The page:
The following is commentary, written by Brandon, about one of the chapters of MISTBORN: THE WELL OF ASCENSION. If you haven’t read this book, know that the following will contain major spoilers. We suggest reading the sample chapters from book one instead. You can also go to this book’s introduction or go to the main annotations page to access all annotations for all books. For those who have read some of MISTBORN 2, any spoilers for the ending of this book will be hidden, so as long as you’ve read up to this chapter, you should be all right.
Chapter Fifty two
The Battle Begins
You’ll notice something about these next chapters. Instead of focusing on the trained warriors during the siege of Luthadel, I spend my time inside the heads of Breeze and Sazed–the two least experienced with war and killing in the entire crew.
This is intentional. I want to give the sense that Luthadel is a place unprepared for war. Even its soldiers aren’t really fighters. There hasn’t been much war in the Final Empire, and those veterans who do exist are in Cett or Straff’s employ. I would rather show the battle against the koloss, then, through the eyes of men who will be horrified and confused at what to do, as I think that will be the norm for this conflict.
It heightens the tension, and the tragedy, of this all when you get to see Breeze and Sazed trying to cope with the horrors of a battlefield. Plus, the opposite has been done quite well a lot–whether it be in a David Gemmel book or in Lord of the Rings. You’ve seen brave warriors defend a city. Now watch a politician and a scholar try to do it.
Vin Tries to get to Luthadel in Time
These scenes involving Vin running toward Luthadel formed one of the pivotal sequences for me during the plotting of the story. Unlike most focal scenes like this I write, however, I’m not completely satisfied with these. Not because I don’t like the sequence; I think the writing in the scenes turned out very well. However, I do wonder if the tension behind them works.
You see, with the finished product in hand, the plot sequence I worked out feels just a tad contrived to me. It’s hard to avoid this in novels; if you plot out as much ahead of time as I do, then often you end up with contrived sequences because they ARE contrived. You designed them to work a certain way. In these areas, however, the “smoke and mirrors” I often mention comes into play. How good is the author at hiding his hand on the work? How easy is it for the reader to feel what the characters feel, rather than being drawn into playing the game of the metastory.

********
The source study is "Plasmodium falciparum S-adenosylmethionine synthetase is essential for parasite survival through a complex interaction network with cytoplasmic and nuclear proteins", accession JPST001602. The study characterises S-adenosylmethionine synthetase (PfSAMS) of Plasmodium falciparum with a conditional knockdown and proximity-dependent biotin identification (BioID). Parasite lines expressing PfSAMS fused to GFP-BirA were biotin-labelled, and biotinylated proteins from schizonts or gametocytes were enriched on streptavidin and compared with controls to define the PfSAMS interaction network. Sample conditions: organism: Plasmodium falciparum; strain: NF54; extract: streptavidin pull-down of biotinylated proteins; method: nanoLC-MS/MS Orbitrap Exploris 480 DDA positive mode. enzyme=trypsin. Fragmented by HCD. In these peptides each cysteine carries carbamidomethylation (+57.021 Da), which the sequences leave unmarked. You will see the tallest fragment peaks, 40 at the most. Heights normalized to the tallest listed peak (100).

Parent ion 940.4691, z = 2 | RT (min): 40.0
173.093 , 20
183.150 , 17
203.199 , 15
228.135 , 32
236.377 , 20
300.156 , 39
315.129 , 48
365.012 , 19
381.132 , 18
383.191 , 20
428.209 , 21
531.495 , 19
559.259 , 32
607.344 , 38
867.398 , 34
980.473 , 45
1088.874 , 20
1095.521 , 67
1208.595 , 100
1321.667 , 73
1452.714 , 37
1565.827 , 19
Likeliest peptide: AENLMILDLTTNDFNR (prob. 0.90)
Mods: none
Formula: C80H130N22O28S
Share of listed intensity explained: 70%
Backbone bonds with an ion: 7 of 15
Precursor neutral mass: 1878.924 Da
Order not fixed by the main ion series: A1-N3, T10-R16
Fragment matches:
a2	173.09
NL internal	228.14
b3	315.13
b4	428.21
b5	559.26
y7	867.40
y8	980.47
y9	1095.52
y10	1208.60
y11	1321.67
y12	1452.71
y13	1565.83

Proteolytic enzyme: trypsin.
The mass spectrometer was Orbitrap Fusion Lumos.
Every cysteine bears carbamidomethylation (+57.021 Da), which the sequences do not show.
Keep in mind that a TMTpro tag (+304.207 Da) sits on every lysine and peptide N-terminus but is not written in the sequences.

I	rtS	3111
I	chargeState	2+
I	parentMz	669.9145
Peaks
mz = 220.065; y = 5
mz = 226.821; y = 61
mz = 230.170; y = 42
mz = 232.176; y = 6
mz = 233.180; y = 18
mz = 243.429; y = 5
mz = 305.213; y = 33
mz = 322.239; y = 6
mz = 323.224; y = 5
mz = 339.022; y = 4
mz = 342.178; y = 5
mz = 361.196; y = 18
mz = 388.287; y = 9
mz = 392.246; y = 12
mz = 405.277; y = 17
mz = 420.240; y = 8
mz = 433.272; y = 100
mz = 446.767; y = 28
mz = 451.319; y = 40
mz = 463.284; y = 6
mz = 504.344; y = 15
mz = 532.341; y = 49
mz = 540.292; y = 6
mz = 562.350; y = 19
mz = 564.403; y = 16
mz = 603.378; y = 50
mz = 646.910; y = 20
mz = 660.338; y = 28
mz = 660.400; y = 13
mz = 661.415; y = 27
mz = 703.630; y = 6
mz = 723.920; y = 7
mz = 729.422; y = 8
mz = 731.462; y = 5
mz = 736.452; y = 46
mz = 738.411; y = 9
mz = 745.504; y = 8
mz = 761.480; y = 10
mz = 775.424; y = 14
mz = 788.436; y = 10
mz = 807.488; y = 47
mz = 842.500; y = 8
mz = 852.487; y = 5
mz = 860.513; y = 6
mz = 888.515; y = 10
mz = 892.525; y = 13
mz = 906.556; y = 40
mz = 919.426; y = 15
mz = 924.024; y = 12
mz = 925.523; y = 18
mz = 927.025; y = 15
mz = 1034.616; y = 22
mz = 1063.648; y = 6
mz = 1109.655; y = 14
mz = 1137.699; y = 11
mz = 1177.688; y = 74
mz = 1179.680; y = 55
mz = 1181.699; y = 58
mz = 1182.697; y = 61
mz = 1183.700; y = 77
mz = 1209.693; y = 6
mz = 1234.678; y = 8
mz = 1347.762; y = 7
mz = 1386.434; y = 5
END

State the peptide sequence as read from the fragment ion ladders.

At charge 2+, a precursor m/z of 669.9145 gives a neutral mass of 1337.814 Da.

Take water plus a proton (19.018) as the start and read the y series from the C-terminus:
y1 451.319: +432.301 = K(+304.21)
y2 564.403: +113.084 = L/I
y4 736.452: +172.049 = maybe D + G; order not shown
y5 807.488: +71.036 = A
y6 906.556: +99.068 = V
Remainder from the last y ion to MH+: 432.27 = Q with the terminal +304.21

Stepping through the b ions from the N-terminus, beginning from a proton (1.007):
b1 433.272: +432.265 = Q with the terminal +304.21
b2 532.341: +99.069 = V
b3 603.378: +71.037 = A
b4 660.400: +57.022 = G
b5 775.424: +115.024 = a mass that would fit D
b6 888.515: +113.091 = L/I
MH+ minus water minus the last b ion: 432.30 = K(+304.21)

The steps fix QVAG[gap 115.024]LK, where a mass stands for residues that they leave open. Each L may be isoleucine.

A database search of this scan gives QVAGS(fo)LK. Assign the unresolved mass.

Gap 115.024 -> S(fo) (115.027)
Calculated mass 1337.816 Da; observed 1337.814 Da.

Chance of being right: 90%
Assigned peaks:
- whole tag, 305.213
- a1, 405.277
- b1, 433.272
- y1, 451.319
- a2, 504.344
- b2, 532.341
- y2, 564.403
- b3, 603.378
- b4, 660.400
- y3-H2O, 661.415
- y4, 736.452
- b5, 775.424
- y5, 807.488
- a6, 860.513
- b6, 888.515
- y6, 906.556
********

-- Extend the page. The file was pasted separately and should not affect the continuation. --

If the smoke and mirrors work, then you’ll feel anxiety here. Is Vin going to arrive on time? Will she get there and find her friends dead? Will she even be able to do anything if she arrives on time?
However, if the smoke and mirrors fail, the reader will feel manipulated by the fact that I sent Vin away, only to have her turn around and come back a few chapters later. The reader will think “Of course she’s going to make it. That’s what this sequence is all about.”
Often, I’m pleased with how the plotting keeps my readers feeling that anxiety. But in this sequence, I think the author’s hand shows a little more than usual. Could just be my critical eye inspecting my own work, but I see it. Hopefully, you can read and appreciate the sequence for the emotions the characters feel, rather than the slight awkwardness of the plotting.
Vin Meets the Skaa in the Hovel, then does her Horseshoe trick
This scene was very important to the series as a whole. the people in the skaa hovel are just what Vin needed to see. We didn’t get to experience a lot of it, but the run for Vin was very draining. It isn’t easy to pewter drag. It wears you out, body and mind.
The skaa people laughing, however, recharges her. She gets what she needs to keep going, if in an unconventional way. And this gives her, and us, validation for all the work that Elend has been doing. It’s working. For these people, at least, the struggle is worth fighting.
The series works best, I think, when read together as one long novel. I wrote them to feel separate enough that people wouldn’t feel cheated when they read only one. However, so much of this story is meant to intertwine. For instance, this Vin scene will be made more powerful if you’ve 1) Seen how the skaa lived in their hovels back when Kelsier visited them in book one. 2) Remember what a pewter drag did to Vin in the last book. 3) Remember Vin using the spikeway from book one.
I would have liked to have shown another spikeway in this book, but again, there was no room. Still, readers have really liked her horseshoe trick. I would point out, however, that not just anyone–not even any Mistborn–could figure this out as quickly and as well as Vin. Kelsier trained her well in the Pushing and Pulling of metals. That was his specialty.